Narrowed ISA Waiver Criteria. The Act permits the President to waive, for persons in certain countries, application of both the existing and new sanctions only if the President certifies that the country with primary jurisdiction over the person who committed the sanctionable act is closely cooperating with U.S. efforts to prevent Iran’s acquisition or development of weapons and that a waiver is “vital” to national security. Whether the new criteria in fact will limit the President’s existing discretion in any meaningful way is yet to be determined.
Prohibition on Contracting with Exporters of Sensitive Technology. The Act also prohibits U.S. agencies from contracting with firms that export “sensitive technology” to Iran that could be used to censor or monitor internet usage in Iran.
Authorization of Divestment Measures. The Act specifically authorizes and provides guidelines for certain state and local efforts to divest from investments in companies that do certain business with Iran. The Act also protects asset managers who divest from firms that engage in investment activities in Iran (as well as Sudan).
Trade Sanctions. The Act somewhat tightens U.S. export controls related to Iran and takes aim at countries through which restricted items are believed to be diverted to Iran.
- The Act prohibits all imports from Iran except for “information and informational materials,” superseding previous regulations that permitted the importation of carpets, foodstuffs, and gifts of less than $100.
- The Act expands existing bans on U.S. exports to Iran to include all items except food, medicine, and humanitarian assistance; services, hardware, and software for internet communications; informational materials; goods or services for commercial aircraft, the International Atomic Energy Agency, the promotion of democracy, or those deemed “necessary to the national interest.”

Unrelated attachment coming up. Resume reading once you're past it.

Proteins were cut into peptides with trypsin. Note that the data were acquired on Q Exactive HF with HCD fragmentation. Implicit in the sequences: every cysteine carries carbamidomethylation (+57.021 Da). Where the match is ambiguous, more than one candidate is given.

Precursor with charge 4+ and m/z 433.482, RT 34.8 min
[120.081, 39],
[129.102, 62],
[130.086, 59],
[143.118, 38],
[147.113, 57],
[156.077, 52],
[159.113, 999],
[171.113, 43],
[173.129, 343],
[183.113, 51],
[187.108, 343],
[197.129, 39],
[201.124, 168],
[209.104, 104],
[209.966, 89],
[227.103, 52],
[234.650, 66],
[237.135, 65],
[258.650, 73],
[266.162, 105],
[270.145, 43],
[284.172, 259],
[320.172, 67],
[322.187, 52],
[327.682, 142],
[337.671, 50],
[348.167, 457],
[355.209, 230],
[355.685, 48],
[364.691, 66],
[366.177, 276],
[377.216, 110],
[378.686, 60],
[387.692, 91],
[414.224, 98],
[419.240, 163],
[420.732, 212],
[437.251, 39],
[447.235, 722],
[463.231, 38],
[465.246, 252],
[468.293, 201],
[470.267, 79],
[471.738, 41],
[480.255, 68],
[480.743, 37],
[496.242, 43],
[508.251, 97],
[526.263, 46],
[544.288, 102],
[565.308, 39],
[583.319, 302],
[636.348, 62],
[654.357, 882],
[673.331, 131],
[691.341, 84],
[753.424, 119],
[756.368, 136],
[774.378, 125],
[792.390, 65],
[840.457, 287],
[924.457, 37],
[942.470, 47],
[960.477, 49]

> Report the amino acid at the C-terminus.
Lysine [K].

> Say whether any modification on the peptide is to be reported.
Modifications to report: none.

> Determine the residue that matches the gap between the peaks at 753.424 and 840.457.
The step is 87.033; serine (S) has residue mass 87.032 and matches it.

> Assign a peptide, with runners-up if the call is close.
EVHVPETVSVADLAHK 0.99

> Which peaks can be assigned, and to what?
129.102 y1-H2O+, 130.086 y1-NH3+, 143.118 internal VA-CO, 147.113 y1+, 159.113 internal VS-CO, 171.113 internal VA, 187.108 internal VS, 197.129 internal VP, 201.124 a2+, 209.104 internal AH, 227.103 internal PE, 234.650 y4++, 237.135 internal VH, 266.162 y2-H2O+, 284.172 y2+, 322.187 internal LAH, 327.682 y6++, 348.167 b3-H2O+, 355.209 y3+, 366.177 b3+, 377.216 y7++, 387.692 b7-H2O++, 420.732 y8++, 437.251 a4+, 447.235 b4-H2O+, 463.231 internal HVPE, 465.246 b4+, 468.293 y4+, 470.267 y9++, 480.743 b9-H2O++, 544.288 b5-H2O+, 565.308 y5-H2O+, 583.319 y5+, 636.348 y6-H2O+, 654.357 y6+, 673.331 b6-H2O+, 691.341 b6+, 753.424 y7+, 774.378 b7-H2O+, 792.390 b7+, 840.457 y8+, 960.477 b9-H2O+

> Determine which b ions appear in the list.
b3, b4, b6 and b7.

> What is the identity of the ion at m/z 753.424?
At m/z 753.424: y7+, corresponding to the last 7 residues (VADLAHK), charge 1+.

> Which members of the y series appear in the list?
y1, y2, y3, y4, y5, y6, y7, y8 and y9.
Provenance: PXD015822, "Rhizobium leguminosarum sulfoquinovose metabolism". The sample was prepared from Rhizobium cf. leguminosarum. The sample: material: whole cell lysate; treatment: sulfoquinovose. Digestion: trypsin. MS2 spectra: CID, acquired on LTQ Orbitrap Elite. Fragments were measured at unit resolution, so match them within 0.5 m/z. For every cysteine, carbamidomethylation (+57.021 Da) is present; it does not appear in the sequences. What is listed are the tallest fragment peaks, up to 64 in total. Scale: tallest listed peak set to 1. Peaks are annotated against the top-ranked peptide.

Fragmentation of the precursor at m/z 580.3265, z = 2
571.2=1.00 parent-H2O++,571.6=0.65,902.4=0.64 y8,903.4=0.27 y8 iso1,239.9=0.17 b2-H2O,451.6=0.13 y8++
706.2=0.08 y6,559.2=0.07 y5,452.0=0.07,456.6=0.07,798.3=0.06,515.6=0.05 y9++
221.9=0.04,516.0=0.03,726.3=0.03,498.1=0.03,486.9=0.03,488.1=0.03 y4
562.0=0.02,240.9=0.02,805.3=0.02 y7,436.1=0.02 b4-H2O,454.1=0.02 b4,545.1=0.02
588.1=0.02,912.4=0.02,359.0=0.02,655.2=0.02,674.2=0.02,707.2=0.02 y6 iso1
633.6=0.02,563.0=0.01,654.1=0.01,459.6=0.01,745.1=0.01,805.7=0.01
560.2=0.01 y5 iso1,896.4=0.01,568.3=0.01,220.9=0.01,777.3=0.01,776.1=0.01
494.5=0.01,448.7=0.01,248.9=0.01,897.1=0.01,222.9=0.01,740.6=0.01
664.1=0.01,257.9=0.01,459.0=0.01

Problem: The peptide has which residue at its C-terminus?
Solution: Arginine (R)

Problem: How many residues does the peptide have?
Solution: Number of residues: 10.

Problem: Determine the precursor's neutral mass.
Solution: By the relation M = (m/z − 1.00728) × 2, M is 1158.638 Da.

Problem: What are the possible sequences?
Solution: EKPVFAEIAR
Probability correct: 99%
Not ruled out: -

- The Act targets countries that serve as intermediaries through which restricted exports are diverted to Iran by directing the President to designate any such country a “Destination of Diversion Concern” and requiring a license for certain exports to the country, with a presumption that the license will be denied. The President is permitted to delay the licensing requirement if he determines that the country is taking steps to strengthen its export control system, interdict the diversion of sensitive items, and comply with U.N. Security Council resolutions
Nuclear Materials. The Act prohibits all transfers of nuclear material, pursuant to any cooperation agreements with the United States, to a country with primary jurisdiction over a person who engages in sanctionable activity relating to the acquisition or development of nuclear weapons or delivery systems, unless the President determines that approving such transfers is vital to national security, or that the country has no reason to know of the activity, or is taking all reasonable steps to prevent a recurrence of the activity and penalize the person.